Sometimes the newspapers actually tell us something we need to know, even if it is inadvertent. On Monday there was a report on how the American middle class has been devastated by the past five years, with the average family having lost 40 percent of its net worth. As one whose own income has declined sharply and whose wife has lost her job, leading to a short sale of our retirement home, I can testify from personal experience that the media report if anything understates the case for many Americans. Many of our neighbors here in prosperous northern Virginia and also among my family in New Jersey are similarly suffering, with job losses among former white collar professionals in their fifties at catastrophic levels.
The government, which has been up until recently boasting of an essentially bogus economic recovery and the creation of 4.3 million jobs (as if it were responsible), is conveniently ignoring the millions who are now only partially employed, earning far less than they previously were, are no longer statistically considered unemployed, or who have given up looking for work. Loss of job also means no access to healthcare or other “benefits,” creating real problems for folks in their fifties and early sixties who are beginning to have health issues but are too young for Medicare while too old to find new jobs with health insurance.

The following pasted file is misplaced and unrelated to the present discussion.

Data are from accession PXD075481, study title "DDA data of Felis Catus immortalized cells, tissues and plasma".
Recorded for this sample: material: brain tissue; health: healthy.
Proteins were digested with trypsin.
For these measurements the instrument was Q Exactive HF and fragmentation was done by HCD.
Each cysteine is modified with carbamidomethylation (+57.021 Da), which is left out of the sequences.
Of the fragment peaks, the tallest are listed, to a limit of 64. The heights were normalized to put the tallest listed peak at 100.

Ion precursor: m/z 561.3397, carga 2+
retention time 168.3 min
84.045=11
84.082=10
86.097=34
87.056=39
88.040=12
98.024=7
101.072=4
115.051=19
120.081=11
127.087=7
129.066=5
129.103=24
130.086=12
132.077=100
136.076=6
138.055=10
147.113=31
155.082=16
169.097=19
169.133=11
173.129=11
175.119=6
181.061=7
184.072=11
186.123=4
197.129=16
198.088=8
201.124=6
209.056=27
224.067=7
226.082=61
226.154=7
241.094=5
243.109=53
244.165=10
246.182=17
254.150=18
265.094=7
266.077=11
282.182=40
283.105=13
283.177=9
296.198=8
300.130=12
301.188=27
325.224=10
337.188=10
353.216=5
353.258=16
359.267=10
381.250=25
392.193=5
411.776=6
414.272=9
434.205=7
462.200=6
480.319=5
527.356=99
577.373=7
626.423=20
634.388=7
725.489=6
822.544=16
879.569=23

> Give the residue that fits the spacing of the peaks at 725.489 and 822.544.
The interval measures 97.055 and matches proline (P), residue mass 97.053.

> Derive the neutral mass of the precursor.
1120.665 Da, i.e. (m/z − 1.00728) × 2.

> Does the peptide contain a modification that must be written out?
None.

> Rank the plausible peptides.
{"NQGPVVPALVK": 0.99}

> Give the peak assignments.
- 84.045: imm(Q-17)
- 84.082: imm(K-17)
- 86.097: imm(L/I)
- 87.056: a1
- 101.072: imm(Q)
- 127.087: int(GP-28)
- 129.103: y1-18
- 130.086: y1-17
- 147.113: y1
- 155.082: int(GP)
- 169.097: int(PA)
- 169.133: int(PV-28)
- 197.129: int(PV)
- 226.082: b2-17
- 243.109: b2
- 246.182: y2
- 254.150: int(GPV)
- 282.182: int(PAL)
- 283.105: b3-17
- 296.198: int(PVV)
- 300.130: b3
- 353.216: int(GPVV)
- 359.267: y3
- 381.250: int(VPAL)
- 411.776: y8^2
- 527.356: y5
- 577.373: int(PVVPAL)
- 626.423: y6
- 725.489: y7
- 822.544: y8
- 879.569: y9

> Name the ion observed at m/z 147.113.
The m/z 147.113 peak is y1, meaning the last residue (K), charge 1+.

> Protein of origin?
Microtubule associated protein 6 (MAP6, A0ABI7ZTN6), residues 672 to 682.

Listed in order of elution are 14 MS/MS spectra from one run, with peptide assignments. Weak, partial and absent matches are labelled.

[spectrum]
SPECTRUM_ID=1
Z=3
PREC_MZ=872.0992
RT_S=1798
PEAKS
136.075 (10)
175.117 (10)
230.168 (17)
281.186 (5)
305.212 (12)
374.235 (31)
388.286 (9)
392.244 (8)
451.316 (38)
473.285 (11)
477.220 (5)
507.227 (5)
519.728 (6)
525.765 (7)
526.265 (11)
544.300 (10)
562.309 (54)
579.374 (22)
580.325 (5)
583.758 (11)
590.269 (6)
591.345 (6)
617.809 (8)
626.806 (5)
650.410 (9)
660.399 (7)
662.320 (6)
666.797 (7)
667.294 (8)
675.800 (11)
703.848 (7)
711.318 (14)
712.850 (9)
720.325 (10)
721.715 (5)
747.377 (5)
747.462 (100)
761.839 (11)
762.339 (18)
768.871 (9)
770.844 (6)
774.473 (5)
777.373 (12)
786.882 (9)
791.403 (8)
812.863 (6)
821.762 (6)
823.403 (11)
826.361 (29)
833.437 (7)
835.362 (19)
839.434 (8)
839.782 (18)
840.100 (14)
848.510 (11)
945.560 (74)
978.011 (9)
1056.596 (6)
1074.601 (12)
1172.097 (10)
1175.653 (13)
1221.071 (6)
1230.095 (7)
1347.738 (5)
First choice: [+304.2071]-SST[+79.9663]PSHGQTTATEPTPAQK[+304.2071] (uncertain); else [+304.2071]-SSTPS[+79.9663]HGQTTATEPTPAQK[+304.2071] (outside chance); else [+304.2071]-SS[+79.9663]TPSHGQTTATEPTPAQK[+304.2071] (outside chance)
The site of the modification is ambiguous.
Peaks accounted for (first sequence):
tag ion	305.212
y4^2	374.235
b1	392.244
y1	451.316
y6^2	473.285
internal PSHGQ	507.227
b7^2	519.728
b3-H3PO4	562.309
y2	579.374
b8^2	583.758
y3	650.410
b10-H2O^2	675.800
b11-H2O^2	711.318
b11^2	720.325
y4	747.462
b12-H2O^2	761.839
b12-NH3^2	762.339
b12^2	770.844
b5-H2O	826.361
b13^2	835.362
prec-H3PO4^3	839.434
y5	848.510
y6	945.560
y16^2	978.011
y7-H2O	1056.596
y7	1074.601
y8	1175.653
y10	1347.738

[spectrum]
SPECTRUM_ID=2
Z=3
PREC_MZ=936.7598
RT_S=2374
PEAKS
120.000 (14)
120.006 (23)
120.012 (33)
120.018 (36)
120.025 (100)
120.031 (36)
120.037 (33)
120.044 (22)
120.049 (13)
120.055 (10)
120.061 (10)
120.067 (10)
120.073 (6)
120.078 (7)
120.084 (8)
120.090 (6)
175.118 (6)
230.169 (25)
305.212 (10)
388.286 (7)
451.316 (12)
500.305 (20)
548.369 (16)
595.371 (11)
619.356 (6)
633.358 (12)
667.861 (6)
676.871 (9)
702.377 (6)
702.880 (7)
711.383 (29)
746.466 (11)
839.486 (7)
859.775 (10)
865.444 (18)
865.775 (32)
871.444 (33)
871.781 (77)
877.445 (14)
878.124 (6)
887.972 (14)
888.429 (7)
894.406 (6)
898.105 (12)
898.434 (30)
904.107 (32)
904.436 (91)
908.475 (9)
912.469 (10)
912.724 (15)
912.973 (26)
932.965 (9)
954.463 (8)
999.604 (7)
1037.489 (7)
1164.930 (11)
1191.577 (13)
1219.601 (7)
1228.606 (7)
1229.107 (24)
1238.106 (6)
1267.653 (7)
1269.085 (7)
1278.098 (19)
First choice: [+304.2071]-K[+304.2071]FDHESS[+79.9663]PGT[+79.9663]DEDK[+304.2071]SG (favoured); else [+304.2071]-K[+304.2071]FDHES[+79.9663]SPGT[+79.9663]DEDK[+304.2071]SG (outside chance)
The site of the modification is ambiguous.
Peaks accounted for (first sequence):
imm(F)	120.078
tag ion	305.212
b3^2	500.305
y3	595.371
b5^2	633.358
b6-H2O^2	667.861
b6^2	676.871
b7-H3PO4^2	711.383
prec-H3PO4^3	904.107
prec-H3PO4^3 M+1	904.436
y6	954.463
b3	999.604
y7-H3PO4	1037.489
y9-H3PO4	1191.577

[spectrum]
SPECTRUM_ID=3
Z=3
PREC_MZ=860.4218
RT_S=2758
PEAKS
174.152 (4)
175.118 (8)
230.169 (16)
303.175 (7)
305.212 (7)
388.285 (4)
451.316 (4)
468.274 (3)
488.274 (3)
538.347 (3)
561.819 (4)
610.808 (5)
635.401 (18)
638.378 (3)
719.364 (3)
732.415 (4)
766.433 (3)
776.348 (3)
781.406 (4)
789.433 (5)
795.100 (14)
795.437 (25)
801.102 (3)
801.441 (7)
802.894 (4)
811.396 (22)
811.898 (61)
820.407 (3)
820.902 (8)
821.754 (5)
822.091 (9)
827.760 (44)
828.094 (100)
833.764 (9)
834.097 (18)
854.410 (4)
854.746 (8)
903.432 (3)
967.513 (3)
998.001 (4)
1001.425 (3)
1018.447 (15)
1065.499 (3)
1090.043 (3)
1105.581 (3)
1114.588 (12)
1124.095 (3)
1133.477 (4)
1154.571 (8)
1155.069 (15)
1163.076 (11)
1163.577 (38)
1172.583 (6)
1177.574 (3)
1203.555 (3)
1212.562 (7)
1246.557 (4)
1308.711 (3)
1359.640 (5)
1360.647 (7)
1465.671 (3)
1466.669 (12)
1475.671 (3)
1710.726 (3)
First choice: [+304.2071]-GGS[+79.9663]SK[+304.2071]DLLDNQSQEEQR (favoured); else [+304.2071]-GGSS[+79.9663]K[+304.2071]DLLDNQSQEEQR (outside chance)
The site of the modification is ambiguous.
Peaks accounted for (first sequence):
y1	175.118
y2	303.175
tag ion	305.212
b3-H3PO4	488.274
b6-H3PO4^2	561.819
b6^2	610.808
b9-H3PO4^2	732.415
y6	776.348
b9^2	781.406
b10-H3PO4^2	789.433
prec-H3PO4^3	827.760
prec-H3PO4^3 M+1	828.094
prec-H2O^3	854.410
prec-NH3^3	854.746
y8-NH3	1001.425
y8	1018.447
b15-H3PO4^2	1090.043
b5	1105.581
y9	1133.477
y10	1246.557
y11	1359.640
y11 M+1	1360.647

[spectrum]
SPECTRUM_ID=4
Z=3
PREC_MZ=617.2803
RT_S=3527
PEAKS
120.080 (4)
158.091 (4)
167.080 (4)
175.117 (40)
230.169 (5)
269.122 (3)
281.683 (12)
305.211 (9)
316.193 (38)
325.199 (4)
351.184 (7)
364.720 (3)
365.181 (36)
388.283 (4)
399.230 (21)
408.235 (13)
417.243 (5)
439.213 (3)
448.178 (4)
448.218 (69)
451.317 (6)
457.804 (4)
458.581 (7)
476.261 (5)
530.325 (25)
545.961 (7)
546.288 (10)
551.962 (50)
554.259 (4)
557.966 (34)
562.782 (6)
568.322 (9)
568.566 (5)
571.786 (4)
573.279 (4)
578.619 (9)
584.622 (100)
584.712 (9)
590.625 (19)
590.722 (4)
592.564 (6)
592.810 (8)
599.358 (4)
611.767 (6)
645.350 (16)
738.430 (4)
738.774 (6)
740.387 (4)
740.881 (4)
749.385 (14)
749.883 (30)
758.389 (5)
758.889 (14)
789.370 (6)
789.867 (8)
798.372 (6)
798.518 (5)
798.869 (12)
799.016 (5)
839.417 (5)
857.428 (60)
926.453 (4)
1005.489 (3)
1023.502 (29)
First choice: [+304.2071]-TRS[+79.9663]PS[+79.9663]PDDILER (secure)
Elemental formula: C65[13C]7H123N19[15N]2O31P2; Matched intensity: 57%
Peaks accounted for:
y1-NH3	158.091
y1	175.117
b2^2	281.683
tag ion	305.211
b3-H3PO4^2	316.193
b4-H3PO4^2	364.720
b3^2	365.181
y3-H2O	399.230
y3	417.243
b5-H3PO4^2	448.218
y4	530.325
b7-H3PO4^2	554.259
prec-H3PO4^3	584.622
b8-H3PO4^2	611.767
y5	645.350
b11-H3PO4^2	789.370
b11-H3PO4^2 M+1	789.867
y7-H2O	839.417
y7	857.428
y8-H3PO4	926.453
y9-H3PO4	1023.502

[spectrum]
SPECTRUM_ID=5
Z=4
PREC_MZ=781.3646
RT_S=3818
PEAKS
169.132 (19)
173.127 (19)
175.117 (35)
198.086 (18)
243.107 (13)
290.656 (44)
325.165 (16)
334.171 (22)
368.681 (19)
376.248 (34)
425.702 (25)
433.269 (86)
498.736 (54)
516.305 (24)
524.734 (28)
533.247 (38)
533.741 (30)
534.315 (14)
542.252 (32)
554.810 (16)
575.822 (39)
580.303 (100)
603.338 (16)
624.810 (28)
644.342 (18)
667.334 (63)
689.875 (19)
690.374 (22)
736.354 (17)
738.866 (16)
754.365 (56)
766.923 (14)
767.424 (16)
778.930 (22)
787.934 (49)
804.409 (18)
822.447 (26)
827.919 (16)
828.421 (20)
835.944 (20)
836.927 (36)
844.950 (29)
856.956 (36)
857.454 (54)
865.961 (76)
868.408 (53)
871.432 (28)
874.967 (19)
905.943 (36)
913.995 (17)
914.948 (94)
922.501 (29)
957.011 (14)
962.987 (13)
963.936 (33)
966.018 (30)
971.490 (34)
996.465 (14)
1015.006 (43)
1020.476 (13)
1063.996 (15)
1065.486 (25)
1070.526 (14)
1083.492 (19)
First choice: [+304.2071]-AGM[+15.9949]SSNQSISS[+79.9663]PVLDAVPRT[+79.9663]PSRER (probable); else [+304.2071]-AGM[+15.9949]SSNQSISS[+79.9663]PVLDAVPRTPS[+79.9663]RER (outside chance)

But now it seems at least some chickens are coming home to roost. Thursday’s Washington Post featured a front page article “A slowing economy sharpens 2012 debate,” describing how the Obama-Romney conflicting visions regarding the formula for economic recovery will play out politically. Politically is the key word as it is really a debate over the suitable role of government taking place between two big government advocates. Neither “vision” will actually benefit many Americans and neither presidential aspirant will be able to find any genuine solution to the surging federal deficit and a declining economy. Unfortunately, given the two party dominance of the electoral process disgruntled American voters will not have the option of throwing out both the bums together with their visions.
It’s odd how neither party ever mentions defense (sic) and homeland security spending, which are major contributors to the unbalanced budget. Homeland security spending, driven by a clueless foreign policy, is also a budget buster at state and local levels. Ironically, above the Post article on the economic debate appeared another, the front page headline piece “Military expands spying in Africa.” There have also been other reports that the US soon will have a permanent troop presence in Africa at brigade level consisting of about 3,000 soldiers. Local conflicts in Africa in no way threaten the United States except in those cases like Somalia where it is the intervention itself that is producing the blowback, but just as nature abhors a vacuum, the Pentagon cannot stand a continent on which it does not have a few bases. Given the Washington foreign policy consensus that more is always better, it seems that no matter what happens to the American people incessant constabulary conflict throughout the world will be considered affordable and will go on because for Democrat and Republican alike “we have always been at war with Eastasia.”